Andy was able to manage his attention span and work for “hallway sledding” privilege.  It was a great carrot!  However, one day he arrived and wasn’t his usual self, but he was still able to earn hallway sledding time.

We were flying down the hall, laughing, when Andy began to cry and scream, “Stop it, stop it, you’re hurting me!”  Mom and I looked perplexed at each other.  I signaled not to go to him or comfort him because of the intensity of his emotional state.  We waited for him to bring himself around which took about 15 minutes. 

Andy stood up and went into the office.  We did not speak to him.  There was a purpose to this moment, and I didn’t want the flow to be interrupted.

Andy sat down on the sofa, face in hands, rocking back and forth, sobbing and wailing.  I signaled to mom not to talk or touch him.  He seemed to be on the verge of “something”.

Andy finally looked up and said, “She hurt me.  Ms. Jones hurt me.  I don’t want her to be my teacher, she hurt me”.  

I didn’t probe. By this point, mom was standing behind him.  When he wasn’t looking at me, I shook my head in an attempt to communicate to her to be invisible.  I sat in the chair across from him, but close.  I waited. 

Comforting him at this point was not in his best interest.  He needed to have this time for a grief response, for a response of anger and confusion.  He needed to “let it rip”.

In between uncontrollable sobs and retching into the trash can, Andy shared how, 3 years before, Ms. Jones, an assistant in his kindergarten class, became angry, pushed him down and dragged him across a floor mat.  She scared him and he was physically hurt.  Ms. Jones threatened him to not tell his mother or anyone else. 

I realized that some aspect of the physical sensation of being pulled on the piece of cardboard was similar to the feeling he experienced when Ms. Jones dragged him across the mat.  

Lying on his back and moving across the floor.  There it was.  The trigger.  Out of nowhere, the event was revealed in all of its ugliness.  Abuse.  Threat.  Intimidation.  Terror.  Hopelessness.  Helplessness.  All of the makings of his response to her then were right up in his face now.  Post-traumatic stress disorder symptoms hit him hard and fast.

Over the years, the unresolved trauma grew, and eroded Andy’s already-compromised developmental path.  His coping skills fell apart, but he didn’t completely come undone until he encountered her again in 4th grade when she was assigned as his teacher.

Wait a minute…what?  How did Ms. Jones become his teacher?  Then…

I went on the state education website to learn about Ms. Jones’ credentials and her rise from an assistant in a classroom for children with moderate-to-severe disabilities to a classroom teacher for students with the same debilitating conditions.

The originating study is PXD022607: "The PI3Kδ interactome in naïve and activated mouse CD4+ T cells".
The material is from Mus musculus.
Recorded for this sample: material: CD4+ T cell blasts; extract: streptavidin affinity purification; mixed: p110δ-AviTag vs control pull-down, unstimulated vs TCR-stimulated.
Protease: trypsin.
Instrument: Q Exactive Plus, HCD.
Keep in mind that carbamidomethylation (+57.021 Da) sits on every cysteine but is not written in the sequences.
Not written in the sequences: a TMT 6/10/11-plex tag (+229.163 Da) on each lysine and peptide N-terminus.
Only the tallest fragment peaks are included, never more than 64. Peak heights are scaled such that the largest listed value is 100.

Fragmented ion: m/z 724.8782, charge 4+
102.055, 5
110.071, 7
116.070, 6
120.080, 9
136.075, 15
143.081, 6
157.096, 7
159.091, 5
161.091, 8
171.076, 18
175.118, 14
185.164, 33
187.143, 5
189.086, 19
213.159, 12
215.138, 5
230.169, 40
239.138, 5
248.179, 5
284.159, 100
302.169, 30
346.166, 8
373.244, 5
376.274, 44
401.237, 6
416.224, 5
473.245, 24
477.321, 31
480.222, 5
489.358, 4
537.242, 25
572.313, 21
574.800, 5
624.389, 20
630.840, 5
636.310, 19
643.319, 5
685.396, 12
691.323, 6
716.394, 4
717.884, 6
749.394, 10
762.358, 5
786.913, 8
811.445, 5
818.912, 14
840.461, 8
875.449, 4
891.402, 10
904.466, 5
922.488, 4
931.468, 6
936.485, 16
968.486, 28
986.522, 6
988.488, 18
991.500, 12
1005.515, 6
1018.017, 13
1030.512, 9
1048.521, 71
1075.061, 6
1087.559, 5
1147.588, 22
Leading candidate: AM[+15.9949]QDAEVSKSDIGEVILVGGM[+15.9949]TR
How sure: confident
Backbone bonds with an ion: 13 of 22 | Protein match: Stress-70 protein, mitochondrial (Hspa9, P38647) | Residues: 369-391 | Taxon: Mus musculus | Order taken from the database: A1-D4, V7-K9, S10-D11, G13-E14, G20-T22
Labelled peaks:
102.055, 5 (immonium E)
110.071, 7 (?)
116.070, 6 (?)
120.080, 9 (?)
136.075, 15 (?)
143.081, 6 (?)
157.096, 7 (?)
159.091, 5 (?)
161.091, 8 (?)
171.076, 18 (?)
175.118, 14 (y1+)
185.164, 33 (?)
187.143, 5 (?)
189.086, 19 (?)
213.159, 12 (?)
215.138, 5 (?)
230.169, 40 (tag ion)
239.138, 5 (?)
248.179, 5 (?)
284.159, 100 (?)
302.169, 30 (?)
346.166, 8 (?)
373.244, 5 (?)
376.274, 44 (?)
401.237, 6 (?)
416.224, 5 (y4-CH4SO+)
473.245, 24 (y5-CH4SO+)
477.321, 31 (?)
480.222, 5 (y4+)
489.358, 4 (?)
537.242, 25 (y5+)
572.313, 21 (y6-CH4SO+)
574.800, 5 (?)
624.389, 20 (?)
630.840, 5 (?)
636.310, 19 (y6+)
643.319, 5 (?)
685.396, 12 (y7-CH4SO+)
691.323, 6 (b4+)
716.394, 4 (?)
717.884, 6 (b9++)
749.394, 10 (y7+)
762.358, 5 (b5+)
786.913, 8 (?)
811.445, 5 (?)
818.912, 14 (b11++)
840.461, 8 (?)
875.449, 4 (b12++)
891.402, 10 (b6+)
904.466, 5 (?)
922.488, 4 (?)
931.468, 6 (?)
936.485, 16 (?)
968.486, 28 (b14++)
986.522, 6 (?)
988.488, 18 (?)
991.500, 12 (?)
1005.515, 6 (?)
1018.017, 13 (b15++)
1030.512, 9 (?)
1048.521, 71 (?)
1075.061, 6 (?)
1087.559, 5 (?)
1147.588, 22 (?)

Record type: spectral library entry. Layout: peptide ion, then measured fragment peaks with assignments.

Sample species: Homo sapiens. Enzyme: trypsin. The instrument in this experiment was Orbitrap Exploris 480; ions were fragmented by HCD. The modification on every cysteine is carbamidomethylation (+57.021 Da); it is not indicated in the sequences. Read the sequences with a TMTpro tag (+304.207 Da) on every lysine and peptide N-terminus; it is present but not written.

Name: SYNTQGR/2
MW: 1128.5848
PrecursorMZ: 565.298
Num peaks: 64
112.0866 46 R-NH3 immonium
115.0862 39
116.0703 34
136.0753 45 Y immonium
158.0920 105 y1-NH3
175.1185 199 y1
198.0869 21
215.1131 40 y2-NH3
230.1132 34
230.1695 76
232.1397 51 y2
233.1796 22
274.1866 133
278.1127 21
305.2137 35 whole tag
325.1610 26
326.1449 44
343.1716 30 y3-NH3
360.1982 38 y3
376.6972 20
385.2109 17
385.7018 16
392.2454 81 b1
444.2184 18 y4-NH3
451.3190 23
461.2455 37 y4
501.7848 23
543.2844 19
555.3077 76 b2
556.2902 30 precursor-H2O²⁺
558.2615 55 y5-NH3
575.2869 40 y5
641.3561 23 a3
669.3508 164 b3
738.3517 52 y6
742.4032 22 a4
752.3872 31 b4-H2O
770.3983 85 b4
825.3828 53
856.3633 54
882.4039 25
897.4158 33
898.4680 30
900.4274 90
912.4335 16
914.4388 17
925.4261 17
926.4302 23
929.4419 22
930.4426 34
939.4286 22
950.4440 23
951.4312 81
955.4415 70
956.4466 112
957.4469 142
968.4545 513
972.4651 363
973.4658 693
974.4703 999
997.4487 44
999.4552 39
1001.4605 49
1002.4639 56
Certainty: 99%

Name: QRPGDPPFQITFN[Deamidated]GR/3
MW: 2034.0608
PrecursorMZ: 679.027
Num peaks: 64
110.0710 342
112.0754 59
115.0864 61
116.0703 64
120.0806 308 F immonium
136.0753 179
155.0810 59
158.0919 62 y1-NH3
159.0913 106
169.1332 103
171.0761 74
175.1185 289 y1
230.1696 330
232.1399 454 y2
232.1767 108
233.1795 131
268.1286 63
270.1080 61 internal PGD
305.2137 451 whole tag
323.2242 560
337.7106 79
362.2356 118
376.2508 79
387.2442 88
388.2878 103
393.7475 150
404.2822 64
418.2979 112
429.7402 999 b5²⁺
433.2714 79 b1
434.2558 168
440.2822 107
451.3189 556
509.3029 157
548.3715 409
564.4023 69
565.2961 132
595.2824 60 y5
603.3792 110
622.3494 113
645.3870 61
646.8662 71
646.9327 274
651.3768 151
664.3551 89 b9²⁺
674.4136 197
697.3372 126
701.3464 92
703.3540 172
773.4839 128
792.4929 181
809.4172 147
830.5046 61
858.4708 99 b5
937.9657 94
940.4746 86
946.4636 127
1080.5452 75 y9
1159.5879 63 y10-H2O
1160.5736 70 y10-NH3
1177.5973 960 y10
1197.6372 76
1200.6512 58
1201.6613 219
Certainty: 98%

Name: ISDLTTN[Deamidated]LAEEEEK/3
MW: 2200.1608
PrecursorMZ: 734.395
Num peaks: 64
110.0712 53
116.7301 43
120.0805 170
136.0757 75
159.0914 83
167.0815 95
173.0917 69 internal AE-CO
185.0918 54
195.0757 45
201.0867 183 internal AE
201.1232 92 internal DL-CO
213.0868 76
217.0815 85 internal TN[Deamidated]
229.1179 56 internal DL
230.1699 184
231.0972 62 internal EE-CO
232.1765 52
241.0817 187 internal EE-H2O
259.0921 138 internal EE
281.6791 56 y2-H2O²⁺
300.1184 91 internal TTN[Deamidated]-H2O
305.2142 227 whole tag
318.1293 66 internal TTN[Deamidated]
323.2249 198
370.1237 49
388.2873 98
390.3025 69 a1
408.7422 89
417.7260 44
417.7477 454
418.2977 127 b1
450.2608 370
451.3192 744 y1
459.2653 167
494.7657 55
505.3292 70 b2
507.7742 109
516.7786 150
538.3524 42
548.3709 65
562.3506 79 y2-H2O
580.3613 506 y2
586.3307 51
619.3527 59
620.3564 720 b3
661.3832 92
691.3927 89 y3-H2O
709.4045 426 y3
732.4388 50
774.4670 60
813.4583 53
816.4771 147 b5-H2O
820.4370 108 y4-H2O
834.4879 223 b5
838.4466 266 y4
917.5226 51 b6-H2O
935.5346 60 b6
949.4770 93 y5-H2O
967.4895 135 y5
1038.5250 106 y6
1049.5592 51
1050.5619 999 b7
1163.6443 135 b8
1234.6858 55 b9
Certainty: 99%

“Oh, so here’s the story”, I thought to myself as I peeled back the layers on the event.  Turns out, at the time she was hired as a teaching assistant in a high-needs classroom, Ms. Jones was employed as a food service manager in a large hotel chain while attending a university part-time.  She dropped the food service gig to be employed in the classroom.

Well, being a food service manager is certainly “related” experience to qualify as an assistant in a high-needs classroom, isn’t it?  (Snarky).  Yes, I was as confused as you are now.  

Ms. Jones wasn’t trained.  She wasn’t prepared.  And, clearly, she wasn’t supervised properly.  But, the district needed bodies in the classroom and Ms. Jones was that body.  It’s my guess that attending college in a related field must have been that “related experience” the district was looking for and voila, in the classroom you go, Ms. Jones!

Ms. Jones had no business whatsoever working with children with moderate-to-severe disabilities.  She hurt Andy.  She traumatized him and that trauma was now erupting, fully 3 years later.  Her intimidation of him worked.  He didn’t spill the beans.

After Andy’s abuse was shared with us, I reported it to the sheriff’s child abuse detectives who pursued an investigation.  I was told, and rightly so, that there was likely to be an “unsatisfying outcome” meaning that no charges could be filed.  No evidence, a highly compromised victim…you know the drill.  However, one of the detectives was committed to the fight.  

He went to school and interviewed Ms. Jones repeatedly.  He went to Human Resources at the district offices and generally, both made a “nuisance” of himself and to “put the fear of God into them” just as he promised me.

The teacher quit about 10 minutes before she was fired.  I later learned that she moved to a state outside of the continental US.  I bet she’s teaching.  Let’s hope she learned her lesson.  At least she was away from my client.  I felt guilty.  There was nothing more I could do.